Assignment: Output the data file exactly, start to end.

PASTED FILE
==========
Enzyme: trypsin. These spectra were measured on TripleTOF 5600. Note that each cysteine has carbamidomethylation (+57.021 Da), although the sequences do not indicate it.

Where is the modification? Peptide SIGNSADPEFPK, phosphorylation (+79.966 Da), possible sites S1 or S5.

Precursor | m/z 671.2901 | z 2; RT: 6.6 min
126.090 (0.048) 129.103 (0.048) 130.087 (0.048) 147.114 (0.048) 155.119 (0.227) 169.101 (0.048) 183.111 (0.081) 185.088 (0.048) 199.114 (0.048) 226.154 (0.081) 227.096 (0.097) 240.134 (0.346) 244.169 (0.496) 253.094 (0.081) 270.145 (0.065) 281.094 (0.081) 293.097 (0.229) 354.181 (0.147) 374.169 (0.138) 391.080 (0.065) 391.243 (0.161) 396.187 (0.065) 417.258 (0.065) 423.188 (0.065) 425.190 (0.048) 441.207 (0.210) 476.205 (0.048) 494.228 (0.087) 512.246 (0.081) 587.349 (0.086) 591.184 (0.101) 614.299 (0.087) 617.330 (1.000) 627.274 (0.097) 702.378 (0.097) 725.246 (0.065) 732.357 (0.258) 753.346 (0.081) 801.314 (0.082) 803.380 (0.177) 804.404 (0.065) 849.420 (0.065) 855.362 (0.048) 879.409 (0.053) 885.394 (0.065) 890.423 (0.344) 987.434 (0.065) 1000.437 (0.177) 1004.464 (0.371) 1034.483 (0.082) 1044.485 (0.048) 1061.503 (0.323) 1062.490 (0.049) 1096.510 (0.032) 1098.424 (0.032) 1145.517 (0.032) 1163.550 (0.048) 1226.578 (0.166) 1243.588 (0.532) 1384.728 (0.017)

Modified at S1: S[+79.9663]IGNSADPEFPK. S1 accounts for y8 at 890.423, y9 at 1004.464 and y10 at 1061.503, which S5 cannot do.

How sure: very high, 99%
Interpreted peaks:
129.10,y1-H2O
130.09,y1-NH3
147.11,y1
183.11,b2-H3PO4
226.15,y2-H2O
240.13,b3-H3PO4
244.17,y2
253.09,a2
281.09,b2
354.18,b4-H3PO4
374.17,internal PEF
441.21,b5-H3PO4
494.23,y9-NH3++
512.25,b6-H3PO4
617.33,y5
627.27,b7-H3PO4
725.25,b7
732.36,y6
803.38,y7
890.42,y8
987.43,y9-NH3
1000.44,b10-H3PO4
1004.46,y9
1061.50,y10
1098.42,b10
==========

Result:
Enzyme: trypsin. These spectra were measured on TripleTOF 5600. Note that each cysteine has carbamidomethylation (+57.021 Da), although the sequences do not indicate it.

Where is the modification? Peptide SIGNSADPEFPK, phosphorylation (+79.966 Da), possible sites S1 or S5.

Precursor | m/z 671.2901 | z 2; RT: 6.6 min
126.090 (0.048) 129.103 (0.048) 130.087 (0.048) 147.114 (0.048) 155.119 (0.227) 169.101 (0.048) 183.111 (0.081) 185.088 (0.048) 199.114 (0.048) 226.154 (0.081) 227.096 (0.097) 240.134 (0.346) 244.169 (0.496) 253.094 (0.081) 270.145 (0.065) 281.094 (0.081) 293.097 (0.229) 354.181 (0.147) 374.169 (0.138) 391.080 (0.065) 391.243 (0.161) 396.187 (0.065) 417.258 (0.065) 423.188 (0.065) 425.190 (0.048) 441.207 (0.210) 476.205 (0.048) 494.228 (0.087) 512.246 (0.081) 587.349 (0.086) 591.184 (0.101) 614.299 (0.087) 617.330 (1.000) 627.274 (0.097) 702.378 (0.097) 725.246 (0.065) 732.357 (0.258) 753.346 (0.081) 801.314 (0.082) 803.380 (0.177) 804.404 (0.065) 849.420 (0.065) 855.362 (0.048) 879.409 (0.053) 885.394 (0.065) 890.423 (0.344) 987.434 (0.065) 1000.437 (0.177) 1004.464 (0.371) 1034.483 (0.082) 1044.485 (0.048) 1061.503 (0.323) 1062.490 (0.049) 1096.510 (0.032) 1098.424 (0.032) 1145.517 (0.032) 1163.550 (0.048) 1226.578 (0.166) 1243.588 (0.532) 1384.728 (0.017)

Modified at S1: S[+79.9663]IGNSADPEFPK. S1 accounts for y8 at 890.423, y9 at 1004.464 and y10 at 1061.503, which S5 cannot do.

How sure: very high, 99%
Interpreted peaks:
129.10,y1-H2O
130.09,y1-NH3
147.11,y1
183.11,b2-H3PO4
226.15,y2-H2O
240.13,b3-H3PO4
244.17,y2
253.09,a2
281.09,b2
354.18,b4-H3PO4
374.17,internal PEF
441.21,b5-H3PO4
494.23,y9-NH3++
512.25,b6-H3PO4
617.33,y5
627.27,b7-H3PO4
725.25,b7
732.36,y6
803.38,y7
890.42,y8
987.43,y9-NH3
1000.44,b10-H3PO4
1004.46,y9
1061.50,y10
1098.42,b10